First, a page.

A Lisp program that creates a virtual image file can release the virtual file before exiting, and may wish to do so to release the OS resources dedicated to supporting the virtual file. To do so it must capture the result returned from dumplisp and then call excl:release-dumplisp-virtual-image when it wishes to discard the file.
dumplisp returns no values
when it is called with
:virtual nil or
unspecified. When called with
nil, dumplisp returns a value that can later be
used to release the virtual file. One usage pattern would be something
(let ((vmem (dumplisp :name "vapp.dxl" :virtual t))) (run-shell-command "lisp -I vapp.dxl -- initial") (run-shell-command "lisp -I vapp.dcl -- cleanup") (excl:release-dumplisp-virtual-image vmem))
This runs one Lisp from the image with initial as a command line argument, then when that one finishes it runs another with command line argument cleanup. Then it releases the virtual image file.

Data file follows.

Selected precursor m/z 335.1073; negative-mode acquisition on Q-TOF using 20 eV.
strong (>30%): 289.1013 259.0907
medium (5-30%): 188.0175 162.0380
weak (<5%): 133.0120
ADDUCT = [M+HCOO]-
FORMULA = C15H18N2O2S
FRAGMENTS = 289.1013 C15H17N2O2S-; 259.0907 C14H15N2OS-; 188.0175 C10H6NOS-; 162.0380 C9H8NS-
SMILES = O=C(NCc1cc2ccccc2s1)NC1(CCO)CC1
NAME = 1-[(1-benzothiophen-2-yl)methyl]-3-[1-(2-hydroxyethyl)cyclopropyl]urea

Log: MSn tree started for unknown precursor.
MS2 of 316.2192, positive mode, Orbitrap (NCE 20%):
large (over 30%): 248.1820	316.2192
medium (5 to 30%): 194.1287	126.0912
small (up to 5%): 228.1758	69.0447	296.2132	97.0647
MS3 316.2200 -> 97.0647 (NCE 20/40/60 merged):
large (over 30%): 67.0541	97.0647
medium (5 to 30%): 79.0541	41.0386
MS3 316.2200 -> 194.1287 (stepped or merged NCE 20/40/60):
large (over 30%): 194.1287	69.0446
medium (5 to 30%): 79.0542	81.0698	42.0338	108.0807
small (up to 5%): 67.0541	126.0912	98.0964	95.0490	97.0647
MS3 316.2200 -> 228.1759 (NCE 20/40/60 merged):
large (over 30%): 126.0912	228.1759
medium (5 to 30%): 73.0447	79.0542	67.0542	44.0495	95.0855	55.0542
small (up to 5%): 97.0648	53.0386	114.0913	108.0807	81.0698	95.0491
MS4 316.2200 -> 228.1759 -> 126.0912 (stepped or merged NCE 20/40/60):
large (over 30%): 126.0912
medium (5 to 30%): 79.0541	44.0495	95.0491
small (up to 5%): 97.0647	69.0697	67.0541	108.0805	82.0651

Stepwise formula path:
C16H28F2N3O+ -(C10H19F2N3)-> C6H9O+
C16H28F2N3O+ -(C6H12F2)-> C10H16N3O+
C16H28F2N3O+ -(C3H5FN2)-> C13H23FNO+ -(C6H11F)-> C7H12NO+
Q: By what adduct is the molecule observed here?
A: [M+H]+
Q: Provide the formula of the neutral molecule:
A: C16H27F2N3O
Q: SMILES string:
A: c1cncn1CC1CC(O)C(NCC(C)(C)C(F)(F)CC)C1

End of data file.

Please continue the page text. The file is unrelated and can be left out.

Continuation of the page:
Virtual image files are only available on Windows; requesting a virtual image file on a non-Windows lisp results in a warning and an ordinary file-based dumplisp.
Once a virtual image file has been released, the file part of the dumplisp that references it is no longer a valid image file for starting lisps. An attempt to use it will result in an error.
Calling excl:release-dumplisp-virtual-image a second time on the same otherwise legitimate argument is legal and does nothing.
Calling excl:release-dumplisp-virtual-image with an argument that was not previously returned by dumplisp is an error that may or may not be recognized and signaled.
Copyright (c) 1998-2016, Franz Inc. Oakland, CA., USA. All rights reserved.
The object described on this page has been modified in the 10.0 release; see the Release Notes.
|Allegro CL version 10.0|
Object described on page has changed in 10.0.